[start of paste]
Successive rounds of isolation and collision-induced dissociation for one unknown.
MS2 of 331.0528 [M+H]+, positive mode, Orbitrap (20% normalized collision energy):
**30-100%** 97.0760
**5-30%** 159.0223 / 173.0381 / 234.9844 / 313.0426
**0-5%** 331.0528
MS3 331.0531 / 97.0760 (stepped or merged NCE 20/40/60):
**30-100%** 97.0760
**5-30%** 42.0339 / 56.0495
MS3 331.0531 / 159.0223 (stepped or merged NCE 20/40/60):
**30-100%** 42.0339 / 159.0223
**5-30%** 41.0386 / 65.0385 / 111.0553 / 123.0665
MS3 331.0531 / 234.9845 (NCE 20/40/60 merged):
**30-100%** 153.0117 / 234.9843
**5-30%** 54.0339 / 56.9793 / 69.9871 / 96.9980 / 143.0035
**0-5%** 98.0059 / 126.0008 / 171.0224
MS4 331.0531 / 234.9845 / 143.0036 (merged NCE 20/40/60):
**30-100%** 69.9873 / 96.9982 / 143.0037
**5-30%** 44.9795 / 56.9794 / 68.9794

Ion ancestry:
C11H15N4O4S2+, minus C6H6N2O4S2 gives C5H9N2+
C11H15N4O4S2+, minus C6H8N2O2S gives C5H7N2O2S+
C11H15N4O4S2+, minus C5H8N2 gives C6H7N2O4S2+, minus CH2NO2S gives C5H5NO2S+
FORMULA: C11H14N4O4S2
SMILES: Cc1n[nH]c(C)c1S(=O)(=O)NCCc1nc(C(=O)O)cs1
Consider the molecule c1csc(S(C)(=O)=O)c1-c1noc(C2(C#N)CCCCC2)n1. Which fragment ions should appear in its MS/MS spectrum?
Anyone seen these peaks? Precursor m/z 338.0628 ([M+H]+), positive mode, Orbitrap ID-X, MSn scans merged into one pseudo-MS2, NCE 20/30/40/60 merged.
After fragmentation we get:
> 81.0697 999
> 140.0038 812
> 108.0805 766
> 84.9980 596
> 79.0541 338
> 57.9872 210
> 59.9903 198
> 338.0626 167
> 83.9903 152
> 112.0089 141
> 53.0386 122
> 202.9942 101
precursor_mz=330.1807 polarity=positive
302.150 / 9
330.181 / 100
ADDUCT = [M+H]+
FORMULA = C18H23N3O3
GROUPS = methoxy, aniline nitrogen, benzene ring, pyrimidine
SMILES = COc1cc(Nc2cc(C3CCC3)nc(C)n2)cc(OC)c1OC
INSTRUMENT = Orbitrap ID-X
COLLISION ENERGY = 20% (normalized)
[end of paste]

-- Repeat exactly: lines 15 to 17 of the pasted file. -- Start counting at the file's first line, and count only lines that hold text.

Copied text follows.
**0-5%** 98.0059 / 126.0008 / 171.0224
MS4 331.0531 / 234.9845 / 143.0036 (merged NCE 20/40/60):
**30-100%** 69.9873 / 96.9982 / 143.0037